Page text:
Beijing will ignore the verdict handed down against it last week at the Hague and will continue to develop disputed islands in the South China Sea, first for tourism, and then send more civilian settlers there.
Only military action will be able to prevent this but none of the other claimants are willing to take this route, especially while the United States is in the twilight of a presidential term and the American public doesn’t want more foreign military risks.
The Permanent Court of Arbitration in the Hague censured Beijing’s efforts to build man-made islands in the disputed seas and ruled that there was no historical basis for its claim to 85 percent of the waters.
“The award is a historic win not only for the Philippines,” said the Philippines’ Solicitor General Jose Calida. “It renews humanity’s faith in a rules-based global order.”
But the ruling has no enforcement mechanism; Beijing has repeatedly said that it is illegal and will have no influence over its actions.
So far it has built military installations from runways to radar stations on the islands and began to develop a tourist industry.
Earlier this year, the mayor of Sansha city, on Woody Island in the Paracels, said about 30,000 people have already visited and “many people with a patriotic spirit want to try it”.
Currently tourism is restricted to mainland passport holders, who have been allowed to travel to non-military areas in the South China Sea since 2013.
On July 13 – after the Hague verdict – China Southern and Hainan Airlines each announced that they would begin trial flights to a new airstrip on Mischief Reef.
In June, the official media said Chinese cruise ships would regularly bring tourists to the Spratly Islands, which are far farther to the south than the Paracels.
“The Nansha Islands (Spratlys) are virgin territory for China’s tourism industry,” said Sun Xiangtao, a tourism official in Hainan province.
Developing the tourism industry is the first step toward a self-sustaining economy in the islands. When conditions are ripe, non-mainlanders will be invited to visit there.
The next step will be the creation of more land, the building of schools, hospitals and other civic amenities and large-scale human settlement on the islands.
Beijing is presenting this as a grand national project, reclaiming rights it said it has possessed for centuries. New settlers will be given financial incentives to persuade them to go.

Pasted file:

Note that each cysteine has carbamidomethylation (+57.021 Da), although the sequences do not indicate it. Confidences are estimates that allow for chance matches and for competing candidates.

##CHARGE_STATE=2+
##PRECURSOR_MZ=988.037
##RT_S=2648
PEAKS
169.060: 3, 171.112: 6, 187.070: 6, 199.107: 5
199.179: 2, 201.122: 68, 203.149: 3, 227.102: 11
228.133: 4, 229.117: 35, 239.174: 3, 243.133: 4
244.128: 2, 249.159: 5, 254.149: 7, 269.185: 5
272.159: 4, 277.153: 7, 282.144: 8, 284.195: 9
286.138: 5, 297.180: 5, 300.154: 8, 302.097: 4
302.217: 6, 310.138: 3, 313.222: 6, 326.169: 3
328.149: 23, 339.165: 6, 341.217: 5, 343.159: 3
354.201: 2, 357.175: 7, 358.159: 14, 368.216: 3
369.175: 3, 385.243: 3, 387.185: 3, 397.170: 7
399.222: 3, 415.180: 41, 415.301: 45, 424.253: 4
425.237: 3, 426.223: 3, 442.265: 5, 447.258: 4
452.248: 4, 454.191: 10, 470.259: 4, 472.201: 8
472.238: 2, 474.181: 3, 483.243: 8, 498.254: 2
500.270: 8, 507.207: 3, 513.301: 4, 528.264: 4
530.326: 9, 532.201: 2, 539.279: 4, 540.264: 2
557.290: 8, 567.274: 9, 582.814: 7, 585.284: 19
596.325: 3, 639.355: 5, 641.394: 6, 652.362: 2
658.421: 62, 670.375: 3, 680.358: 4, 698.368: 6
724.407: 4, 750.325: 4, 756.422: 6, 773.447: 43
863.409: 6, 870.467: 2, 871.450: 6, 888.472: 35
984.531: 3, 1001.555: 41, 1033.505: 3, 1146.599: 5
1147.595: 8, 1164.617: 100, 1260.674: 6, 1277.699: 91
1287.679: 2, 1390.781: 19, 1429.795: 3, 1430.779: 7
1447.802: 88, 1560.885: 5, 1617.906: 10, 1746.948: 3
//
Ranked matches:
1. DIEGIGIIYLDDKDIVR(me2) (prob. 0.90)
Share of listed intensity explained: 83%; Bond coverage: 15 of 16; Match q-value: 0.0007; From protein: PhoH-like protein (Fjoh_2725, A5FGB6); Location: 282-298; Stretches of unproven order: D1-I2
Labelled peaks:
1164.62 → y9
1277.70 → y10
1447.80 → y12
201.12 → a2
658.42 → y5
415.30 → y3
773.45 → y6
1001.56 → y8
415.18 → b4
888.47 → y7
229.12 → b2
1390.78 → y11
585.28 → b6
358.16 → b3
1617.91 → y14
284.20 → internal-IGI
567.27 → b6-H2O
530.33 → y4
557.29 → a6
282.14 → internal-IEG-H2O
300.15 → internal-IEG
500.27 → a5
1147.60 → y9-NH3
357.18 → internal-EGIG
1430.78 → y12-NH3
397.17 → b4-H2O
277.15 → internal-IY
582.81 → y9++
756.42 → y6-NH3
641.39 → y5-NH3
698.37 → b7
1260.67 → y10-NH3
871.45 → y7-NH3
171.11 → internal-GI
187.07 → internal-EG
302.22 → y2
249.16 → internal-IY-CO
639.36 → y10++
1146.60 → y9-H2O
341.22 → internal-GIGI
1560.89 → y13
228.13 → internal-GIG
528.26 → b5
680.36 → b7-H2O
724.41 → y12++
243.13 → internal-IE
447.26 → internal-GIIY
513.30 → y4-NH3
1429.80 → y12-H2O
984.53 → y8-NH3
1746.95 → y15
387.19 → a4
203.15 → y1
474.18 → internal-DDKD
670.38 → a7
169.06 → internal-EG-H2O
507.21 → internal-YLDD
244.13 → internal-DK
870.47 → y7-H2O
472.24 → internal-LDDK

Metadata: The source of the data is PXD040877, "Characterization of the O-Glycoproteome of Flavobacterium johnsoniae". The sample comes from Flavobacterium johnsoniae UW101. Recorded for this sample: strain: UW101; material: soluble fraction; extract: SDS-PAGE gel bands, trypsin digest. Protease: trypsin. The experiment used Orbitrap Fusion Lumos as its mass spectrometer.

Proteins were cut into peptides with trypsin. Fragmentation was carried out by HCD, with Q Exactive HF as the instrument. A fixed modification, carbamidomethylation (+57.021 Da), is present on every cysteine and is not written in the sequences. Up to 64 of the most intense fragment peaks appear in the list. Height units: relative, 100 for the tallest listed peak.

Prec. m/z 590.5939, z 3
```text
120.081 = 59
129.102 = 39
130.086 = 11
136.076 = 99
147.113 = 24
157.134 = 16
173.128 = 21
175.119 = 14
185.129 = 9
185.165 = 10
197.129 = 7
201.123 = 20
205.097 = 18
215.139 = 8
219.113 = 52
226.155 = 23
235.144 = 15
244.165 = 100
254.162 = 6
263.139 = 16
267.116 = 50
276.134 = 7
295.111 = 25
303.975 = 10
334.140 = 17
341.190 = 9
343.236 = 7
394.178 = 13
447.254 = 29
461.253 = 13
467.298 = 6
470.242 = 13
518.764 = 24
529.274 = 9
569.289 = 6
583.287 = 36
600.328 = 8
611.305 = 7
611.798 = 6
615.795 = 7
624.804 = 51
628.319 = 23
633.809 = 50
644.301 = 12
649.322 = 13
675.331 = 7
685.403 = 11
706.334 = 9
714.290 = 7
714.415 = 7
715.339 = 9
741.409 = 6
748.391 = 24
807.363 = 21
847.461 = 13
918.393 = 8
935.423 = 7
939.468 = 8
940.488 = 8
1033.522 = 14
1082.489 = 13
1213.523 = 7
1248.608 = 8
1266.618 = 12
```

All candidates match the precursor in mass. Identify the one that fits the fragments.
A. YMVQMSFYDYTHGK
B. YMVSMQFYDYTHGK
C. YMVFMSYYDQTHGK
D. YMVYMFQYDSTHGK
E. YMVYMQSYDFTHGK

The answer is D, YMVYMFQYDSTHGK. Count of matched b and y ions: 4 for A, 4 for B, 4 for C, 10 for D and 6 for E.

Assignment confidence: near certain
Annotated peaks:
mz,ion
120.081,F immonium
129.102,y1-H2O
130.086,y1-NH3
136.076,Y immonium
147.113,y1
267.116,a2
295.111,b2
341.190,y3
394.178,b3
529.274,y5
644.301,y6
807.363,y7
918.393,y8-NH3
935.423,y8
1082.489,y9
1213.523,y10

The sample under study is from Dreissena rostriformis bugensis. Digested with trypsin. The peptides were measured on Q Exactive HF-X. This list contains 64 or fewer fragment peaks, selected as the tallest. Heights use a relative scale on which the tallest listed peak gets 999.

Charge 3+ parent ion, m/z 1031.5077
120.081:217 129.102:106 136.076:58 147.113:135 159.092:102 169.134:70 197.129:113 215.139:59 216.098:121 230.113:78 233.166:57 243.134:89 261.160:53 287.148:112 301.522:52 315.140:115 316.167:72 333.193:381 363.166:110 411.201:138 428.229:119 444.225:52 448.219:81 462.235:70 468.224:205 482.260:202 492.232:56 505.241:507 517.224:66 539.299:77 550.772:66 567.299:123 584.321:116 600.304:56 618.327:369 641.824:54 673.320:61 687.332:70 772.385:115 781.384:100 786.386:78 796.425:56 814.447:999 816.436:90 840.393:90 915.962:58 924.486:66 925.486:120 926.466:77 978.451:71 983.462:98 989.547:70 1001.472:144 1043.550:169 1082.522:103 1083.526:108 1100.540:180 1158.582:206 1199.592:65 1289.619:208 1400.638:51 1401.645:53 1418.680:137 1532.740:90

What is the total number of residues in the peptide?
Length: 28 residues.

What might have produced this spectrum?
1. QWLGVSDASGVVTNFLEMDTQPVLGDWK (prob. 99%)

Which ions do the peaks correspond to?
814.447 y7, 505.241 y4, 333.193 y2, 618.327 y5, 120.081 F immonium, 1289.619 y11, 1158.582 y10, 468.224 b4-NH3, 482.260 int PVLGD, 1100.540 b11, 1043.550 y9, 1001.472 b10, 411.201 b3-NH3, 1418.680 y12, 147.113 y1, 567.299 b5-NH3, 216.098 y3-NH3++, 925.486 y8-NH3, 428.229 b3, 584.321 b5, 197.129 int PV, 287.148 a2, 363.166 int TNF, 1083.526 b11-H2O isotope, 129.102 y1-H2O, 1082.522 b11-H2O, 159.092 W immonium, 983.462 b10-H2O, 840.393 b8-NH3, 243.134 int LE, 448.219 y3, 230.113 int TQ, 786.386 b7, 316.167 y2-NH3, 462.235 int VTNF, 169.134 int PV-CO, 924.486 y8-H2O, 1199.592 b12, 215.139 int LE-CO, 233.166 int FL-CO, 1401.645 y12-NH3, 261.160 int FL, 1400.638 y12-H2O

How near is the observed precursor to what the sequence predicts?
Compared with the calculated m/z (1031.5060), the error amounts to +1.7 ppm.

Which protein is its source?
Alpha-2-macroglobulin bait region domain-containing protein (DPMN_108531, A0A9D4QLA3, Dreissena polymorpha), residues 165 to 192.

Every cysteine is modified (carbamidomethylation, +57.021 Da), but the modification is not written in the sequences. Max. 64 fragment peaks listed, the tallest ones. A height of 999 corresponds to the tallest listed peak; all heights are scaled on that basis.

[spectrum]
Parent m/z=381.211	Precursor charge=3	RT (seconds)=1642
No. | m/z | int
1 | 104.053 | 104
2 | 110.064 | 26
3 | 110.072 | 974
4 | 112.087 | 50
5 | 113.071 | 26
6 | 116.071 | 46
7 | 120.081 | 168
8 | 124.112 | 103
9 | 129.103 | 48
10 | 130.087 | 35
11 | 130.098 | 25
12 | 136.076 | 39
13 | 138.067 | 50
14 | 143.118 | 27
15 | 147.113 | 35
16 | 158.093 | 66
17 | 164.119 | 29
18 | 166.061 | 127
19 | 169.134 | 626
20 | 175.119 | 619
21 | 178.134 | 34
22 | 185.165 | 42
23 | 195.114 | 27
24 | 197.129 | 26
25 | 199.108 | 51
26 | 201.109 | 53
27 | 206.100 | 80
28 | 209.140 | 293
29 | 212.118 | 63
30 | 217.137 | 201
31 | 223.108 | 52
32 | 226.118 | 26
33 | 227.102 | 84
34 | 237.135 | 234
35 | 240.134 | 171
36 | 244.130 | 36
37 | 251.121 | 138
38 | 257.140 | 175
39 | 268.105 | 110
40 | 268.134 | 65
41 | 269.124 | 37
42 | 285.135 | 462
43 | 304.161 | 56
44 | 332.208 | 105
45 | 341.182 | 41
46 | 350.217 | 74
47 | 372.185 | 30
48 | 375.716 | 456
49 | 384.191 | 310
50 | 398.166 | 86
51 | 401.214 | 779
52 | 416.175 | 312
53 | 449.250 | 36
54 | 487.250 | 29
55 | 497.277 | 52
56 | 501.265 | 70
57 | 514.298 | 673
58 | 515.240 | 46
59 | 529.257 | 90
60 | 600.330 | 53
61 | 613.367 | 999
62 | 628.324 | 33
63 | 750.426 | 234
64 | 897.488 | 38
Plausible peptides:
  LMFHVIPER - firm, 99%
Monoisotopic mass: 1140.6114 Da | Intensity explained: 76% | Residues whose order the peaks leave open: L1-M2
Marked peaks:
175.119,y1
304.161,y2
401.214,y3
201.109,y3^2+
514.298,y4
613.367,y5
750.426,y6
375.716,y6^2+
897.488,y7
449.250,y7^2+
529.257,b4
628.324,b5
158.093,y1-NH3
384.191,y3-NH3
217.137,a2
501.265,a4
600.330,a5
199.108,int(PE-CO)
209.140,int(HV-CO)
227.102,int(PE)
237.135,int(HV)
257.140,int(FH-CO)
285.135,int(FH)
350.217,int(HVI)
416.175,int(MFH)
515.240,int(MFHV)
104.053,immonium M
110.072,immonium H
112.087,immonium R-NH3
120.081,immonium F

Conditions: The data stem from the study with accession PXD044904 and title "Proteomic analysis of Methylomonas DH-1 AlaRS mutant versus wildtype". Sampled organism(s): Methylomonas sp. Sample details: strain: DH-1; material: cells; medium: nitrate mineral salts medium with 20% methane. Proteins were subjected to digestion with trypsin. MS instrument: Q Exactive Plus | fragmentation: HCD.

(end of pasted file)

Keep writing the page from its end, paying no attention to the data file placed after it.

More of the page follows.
In the days before the verdict, three fleets of the People’s Liberation Army carried out large-scale exercises using live ammunition near the islands, a warning to any country that dared to intervene in this project.
New Philippine President Rodrigo Duterte has heard the message. In his first comments on the verdict, last Thursday evening, he spoke soberly, without his usual exuberance: “War is not an option. So, what is the other side? Peaceful talk.”
He has invited former president Fidel Ramos to go to Beijing for talks; he is a very high-profile envoy, a nomination which Beijing appreciated.
The problem for Duterte and other states in the region with claims on the islands is that they are, to a greater or lesser extent, reliant on Chinese direct investment, tourism and access to the mainland market.
None wants to cut off these economic benefits. In addition, none has the military muscle to challenge Beijing on its own.
That would only be possible with strong and decisive action by the US, in concert with the Southeast Asian states.
But Washington has no stomach for a military conflict or the risk of one.
The next six months are the twilight of the presidency of US President Barack Obama.
He has failed to withdraw from Afghanistan or close Guantanamo Bay, as he had promised.
The American public has no stomach for another foreign war, especially over islands thousands of kilometers away, of no direct strategic value to the US.
The timing is propitious for Beijing. It does not face the risk of sanctions similar to those imposed on Russia after its invasion of Ukraine and annexation of the Crimea. It remains very much engaged in Asian and global diplomacy.
The next US president, be it Donald Trump or Hilary Clinton, will take office with a long and complex domestic agenda – including an enormous budget deficit, gun control, immigration and whether to implement major trade agreements with Asia and Europe.
All these will rank higher on the president’s agenda than sovereignty on remote islands in the South China Sea.
So, in the Hague, China lost a battle against its neighbors, but it has the economic and military muscle to win the war against them.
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